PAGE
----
The Ultimate Guide to Tanzania Traditional Cuisine

What You Should Know About Tanzanian Cusine

Tanzania Local Travel Expert

Tanzania Food

For the main part, Tanzania cuisine consists largely of stodge filler with beans or a (tough) meat sauce and is really just survival food for the locals — maximum filling-up potential at minimum cost. It is still possible to eat cheaply and well although the lack of variety becomes tedious after a while. People with carnivorous habits are far better served by the local food than vegetarians.

The most basic local eateries (often known as hoteli) hardly warrant being called restaurants. These places usually have a limited menu and are open only for lunch — the main meal of the day. If you’re on a tight budget you’ll find yourself eating in these places most of the time. However, if you have the resources, even in the smaller towns it’s usually possible to find a restaurant that offers more variety and better food at a higher price. Often these places are connected with the mid-range and top-end hotels.

Preparing your own food is a viable option if you are camping and carrying cooking gear. Every town has a market and there’s usually an excellent range of fresh produce available.

Fast food has taken off in a big way and virtually every town has a place which serves food that rates high in grease and low in price. Fried chips with lashings of lurid tomato sauce are a basic filler, but sausages, eggs, fish and chicken are also popular. In Arusha, there are literally dozens of these places, and they can be handy places to pick up a snack.
The only place where any sort of distinctive African cuisine (other than nyama choma or barbecued goat’s meat) has developed is on the coast where the Swahili dishes reflect the history of contact with the Arabs and other Indian Ocean traders — coconut and spices are used heavily and the results are generally excellent.

As might be expected with a large number of Asians in Tanzania, there are also large numbers of Indian restaurants. In addition, many hotels are owned by Indians and the choice of food available on their menus reflects this. If you like this cuisine, you’ll have no problems even in the smaller towns though most of these restaurants are confined to Arusha and Dar es Salaam as well as Mwanza.
Vegetarians are not well catered for. Away from the two main cities, there are virtually no vegetarian dishes to accompany the starch. Beans are going to figure prominently in any vegetarian’s culinary encounters in Tanzania! Buying fresh fruit and vegetables in the market can help relieve the tedium.



Sambusas are probably the most common snack and are obvious descendants of the Indian samosa. They are deep-fried pastry triangles stuffed with spiced mince meat. Occasionally you come across sambusas with vegetable fillings, but this is usually only in the Indian restaurants. If you can find them freshly made and still warm, sambusas can be excellent. However, more often by the time you get them they are at least several hours old, are cold and have gone limp and greasy from the oil saturation. Another item that fits into the pure starch category is that curious beast known as the mandazi. It is a semisweet, flat doughnut and, once again, when they are fresh they can be very good. They are usually cooked and eaten at breakfast time — often dunked in tea. Should you decide to eat one later in the day, chances are it will be stale and hard.

Something that you don’t come across very often but which makes an excellent snack meal is mkate mayai . (literally ‘breadeggs’). This was originally an Arab dish and is now found in countries as far ranging as Tanzania and Singapore. Basically it’s a wheat dough which is spread into a thin pancake, filled with minced meat and raw egg and then folded into a neat parcel and fried on a hotplate. The Naazi Hotel in Arusha is a good place to try this snack.

Seemingly on every second street coner, someone is trying to make a few bob selling corn cobs roasted on a wire grill over a bed of hot coals. You pay only a couple of shillings for these. Another street-corner snack is deep-fried yams, eaten hot with a squeeze of lemon juice and a sprinkling of chilli powder.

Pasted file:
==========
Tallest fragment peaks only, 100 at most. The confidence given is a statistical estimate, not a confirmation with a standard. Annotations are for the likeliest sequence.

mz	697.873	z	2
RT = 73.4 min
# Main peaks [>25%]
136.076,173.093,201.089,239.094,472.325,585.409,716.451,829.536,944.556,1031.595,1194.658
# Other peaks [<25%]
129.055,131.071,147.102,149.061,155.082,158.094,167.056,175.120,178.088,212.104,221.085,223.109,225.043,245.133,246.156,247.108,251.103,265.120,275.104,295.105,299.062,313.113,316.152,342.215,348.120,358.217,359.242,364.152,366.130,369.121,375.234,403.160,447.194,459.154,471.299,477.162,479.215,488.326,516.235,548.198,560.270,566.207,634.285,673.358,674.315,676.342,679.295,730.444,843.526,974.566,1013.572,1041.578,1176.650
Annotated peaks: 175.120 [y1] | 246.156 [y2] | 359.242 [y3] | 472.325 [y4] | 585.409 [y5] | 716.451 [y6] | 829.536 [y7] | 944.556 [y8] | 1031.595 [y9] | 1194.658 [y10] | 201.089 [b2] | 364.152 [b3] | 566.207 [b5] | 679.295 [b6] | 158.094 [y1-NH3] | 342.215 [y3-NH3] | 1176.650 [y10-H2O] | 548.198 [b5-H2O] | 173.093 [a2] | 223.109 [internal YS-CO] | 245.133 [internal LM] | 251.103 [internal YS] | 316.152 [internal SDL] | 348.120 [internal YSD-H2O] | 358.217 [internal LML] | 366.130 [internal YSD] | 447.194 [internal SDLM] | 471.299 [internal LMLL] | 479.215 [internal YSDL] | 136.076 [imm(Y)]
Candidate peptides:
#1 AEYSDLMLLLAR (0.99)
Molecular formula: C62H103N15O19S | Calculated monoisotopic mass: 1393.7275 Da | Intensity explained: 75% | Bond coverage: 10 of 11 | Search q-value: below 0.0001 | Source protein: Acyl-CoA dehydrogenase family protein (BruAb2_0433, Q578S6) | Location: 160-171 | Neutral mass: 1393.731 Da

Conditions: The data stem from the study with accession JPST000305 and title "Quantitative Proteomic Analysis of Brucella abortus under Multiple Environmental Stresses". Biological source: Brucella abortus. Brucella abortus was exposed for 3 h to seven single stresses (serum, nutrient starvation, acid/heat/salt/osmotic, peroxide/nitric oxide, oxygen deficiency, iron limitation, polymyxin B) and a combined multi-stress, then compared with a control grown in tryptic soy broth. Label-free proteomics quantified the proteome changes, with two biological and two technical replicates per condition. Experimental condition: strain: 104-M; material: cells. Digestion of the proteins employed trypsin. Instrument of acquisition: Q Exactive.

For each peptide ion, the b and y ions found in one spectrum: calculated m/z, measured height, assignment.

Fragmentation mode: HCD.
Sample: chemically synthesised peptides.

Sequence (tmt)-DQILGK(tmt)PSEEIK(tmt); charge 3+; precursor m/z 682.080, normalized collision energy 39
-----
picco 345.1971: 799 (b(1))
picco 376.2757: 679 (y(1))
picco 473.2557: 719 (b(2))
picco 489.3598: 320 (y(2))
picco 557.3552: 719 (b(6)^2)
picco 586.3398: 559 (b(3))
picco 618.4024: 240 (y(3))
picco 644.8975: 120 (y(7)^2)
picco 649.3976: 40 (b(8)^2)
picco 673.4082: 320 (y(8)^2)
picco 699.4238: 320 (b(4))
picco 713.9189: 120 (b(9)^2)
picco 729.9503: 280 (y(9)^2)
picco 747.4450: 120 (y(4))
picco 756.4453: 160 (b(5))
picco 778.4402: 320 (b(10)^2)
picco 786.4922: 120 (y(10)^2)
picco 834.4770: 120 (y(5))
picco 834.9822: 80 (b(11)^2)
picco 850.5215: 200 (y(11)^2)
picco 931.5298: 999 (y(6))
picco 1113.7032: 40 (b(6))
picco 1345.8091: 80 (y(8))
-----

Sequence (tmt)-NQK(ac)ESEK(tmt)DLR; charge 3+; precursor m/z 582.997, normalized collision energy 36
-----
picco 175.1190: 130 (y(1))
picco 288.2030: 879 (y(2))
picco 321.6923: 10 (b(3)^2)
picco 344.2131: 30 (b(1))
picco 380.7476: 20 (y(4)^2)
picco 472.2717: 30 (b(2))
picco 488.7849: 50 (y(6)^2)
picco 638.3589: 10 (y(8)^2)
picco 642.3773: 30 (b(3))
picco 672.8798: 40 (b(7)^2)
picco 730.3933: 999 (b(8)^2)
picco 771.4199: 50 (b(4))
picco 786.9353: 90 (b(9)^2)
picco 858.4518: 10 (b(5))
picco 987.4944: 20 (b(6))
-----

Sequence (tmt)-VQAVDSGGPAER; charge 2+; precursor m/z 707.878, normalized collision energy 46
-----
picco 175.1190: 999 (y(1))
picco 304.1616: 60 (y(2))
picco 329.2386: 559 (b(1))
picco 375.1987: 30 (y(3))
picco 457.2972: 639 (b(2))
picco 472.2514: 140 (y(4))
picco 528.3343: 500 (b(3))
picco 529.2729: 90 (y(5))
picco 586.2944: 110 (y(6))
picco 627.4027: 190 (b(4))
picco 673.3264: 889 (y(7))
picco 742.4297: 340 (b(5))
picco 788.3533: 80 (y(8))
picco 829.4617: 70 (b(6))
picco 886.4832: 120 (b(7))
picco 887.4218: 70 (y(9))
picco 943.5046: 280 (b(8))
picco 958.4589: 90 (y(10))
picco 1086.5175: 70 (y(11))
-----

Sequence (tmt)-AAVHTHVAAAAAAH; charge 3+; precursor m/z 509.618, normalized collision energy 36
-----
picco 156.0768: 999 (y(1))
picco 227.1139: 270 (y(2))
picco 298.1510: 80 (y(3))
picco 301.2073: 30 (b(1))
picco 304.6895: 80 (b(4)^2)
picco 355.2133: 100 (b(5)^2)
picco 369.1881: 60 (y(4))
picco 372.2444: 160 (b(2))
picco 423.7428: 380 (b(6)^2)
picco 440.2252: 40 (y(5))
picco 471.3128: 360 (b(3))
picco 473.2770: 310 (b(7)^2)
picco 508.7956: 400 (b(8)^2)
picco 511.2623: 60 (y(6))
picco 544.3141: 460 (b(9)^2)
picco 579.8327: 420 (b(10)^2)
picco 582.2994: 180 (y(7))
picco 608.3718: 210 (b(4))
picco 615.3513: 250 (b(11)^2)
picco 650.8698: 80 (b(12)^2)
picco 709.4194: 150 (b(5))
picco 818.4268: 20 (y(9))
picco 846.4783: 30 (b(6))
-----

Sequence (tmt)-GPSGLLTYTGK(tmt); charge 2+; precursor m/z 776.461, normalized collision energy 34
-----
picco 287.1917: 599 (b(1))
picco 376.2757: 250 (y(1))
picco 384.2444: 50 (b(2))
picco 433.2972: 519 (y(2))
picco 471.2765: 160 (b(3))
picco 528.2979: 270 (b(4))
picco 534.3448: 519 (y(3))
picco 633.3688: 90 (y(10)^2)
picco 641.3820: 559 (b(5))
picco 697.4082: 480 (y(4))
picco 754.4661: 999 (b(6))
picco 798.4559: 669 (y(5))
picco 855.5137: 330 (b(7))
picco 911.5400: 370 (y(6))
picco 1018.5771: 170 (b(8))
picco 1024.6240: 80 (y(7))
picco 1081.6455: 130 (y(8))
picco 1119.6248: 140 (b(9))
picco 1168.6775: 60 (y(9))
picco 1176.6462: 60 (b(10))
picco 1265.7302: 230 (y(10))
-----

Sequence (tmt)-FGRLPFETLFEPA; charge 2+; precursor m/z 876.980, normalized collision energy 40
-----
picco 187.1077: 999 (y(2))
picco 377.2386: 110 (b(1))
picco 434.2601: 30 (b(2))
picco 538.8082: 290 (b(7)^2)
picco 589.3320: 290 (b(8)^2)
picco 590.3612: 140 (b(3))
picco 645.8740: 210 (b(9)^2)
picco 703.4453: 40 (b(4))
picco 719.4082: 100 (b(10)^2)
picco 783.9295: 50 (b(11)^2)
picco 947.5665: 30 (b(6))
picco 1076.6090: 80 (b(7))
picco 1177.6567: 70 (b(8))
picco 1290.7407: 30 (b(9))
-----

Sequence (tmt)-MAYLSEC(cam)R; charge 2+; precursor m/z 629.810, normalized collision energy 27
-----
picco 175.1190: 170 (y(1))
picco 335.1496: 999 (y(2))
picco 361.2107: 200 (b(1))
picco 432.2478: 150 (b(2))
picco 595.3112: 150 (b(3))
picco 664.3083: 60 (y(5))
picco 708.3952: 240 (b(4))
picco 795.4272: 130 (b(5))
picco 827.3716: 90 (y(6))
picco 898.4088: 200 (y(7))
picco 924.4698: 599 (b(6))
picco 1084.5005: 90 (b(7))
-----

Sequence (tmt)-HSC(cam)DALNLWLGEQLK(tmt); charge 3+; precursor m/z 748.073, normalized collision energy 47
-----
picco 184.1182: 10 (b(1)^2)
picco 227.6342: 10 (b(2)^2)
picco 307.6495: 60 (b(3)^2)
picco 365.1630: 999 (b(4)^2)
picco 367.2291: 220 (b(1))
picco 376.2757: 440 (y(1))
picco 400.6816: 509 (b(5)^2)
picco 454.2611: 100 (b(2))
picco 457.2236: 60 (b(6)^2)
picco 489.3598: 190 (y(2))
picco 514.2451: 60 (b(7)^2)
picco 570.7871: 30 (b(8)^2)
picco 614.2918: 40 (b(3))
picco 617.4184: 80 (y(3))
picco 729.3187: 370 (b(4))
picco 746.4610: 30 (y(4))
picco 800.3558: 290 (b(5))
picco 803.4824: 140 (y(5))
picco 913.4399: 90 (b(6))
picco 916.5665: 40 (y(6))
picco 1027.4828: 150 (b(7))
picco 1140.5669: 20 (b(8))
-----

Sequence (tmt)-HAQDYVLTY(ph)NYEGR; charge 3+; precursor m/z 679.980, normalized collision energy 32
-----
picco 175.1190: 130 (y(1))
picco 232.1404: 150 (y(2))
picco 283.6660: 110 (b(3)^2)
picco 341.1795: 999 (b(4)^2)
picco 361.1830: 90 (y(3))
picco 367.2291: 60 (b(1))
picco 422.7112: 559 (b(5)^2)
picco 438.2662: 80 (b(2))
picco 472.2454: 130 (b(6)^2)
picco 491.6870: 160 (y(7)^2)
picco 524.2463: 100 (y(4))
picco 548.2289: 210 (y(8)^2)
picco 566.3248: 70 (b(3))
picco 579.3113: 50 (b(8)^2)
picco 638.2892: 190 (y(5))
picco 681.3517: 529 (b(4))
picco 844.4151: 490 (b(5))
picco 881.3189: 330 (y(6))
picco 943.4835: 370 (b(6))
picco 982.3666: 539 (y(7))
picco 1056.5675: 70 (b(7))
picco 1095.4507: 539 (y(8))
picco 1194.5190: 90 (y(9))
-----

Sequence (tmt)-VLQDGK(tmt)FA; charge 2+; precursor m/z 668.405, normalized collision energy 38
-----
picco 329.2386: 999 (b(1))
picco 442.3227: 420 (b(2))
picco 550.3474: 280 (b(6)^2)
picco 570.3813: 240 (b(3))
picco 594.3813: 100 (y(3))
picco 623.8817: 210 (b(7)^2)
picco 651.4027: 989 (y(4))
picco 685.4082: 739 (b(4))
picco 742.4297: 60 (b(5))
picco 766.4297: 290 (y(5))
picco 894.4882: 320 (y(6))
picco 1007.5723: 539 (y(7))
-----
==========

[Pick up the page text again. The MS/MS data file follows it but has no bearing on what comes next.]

Main Dishes

Basically, it’s meat, meat and more meat, accompanied by the starch of some sort. The meat is usually in a stew with perhaps some potato or other vegetables thrown in and is often as tough as an old boot. Beef, goat and mutton are the most commonly eaten meats. The starch comes in three major forms: potatoes, rice and ugali. The last of these is maize meal which is cooked up into a thick porridge until it sets hard. It’s then served up in flat bricks. It’s incredibly stodgy, almost totally devoid of any flavour and tends to sit on the stomach like a royal corgi, but most Tanzanian swear by it. It’s certainly the equivalent of mashed potato for the Poms or sticky rice for the Chinese and Koreans but it certainly isn’t a culinary orgasm. Freshly cooked it’s palatable; when stale, just about inedible. Naturally, you must try it at least once and some travellers actually get to like it, but don’t hold your breath! The only thing it has going for it is that it’s cheap.

Roast chicken and steak are popular dishes in the more up-market restaurants of the bigger towns. Food in this sort of place differs little from what you might get at home. Cooked red kidney beans are always an alternative to meat and are widely available in local eateries.
Menus, where they exist in the cheaper places, are usually just a chalked list on a board on the wall. In better restaurants, they are usually just in English.
The following food list gives some of the main words you are likely to come across when trying to decipher Swahili menus or buy food in the market.

Useful Swahili Food Words 

boiled      –  chemka

bread       –  mkate

butter      –  siagi

cup​          –  kikombe

curry​​​       –  mchuzi

egg(s)     –  yai (mayai)

food       –  chakula

fork        –  uma

fried       –  kaanga

glass      –  glasi

hot/cold –  moto/baridi

hot (spicy) – hoho

Indian bread – chapati

knife – kisu

napkin – kitambaa

pepper – pilipili​

plate – sahani​​

raw – mbichi​​

ripe –  mbivu

roast –  choma

table – meza

teaspoon –  kijiko cha chai

salt –  chumvi

sauce –  mchuzi

soup –  supu​

sugar –  sukari

sweet – tamu

yoghurt – maziwa mgando

Vegetables & Grains

aubergine – biringanya

cabbage –  kabichi

capsicum – pilipili ya kupika

carrots –  karoti

cassava – muhogo

garlic – vitunguu Saumu

kidney beans – maharagwe

lettuce – saladi

maize-meal porridge mashed plantains & maize –  ugali

onions –  vitunguu

plantains – ndzi

potatoes – viazi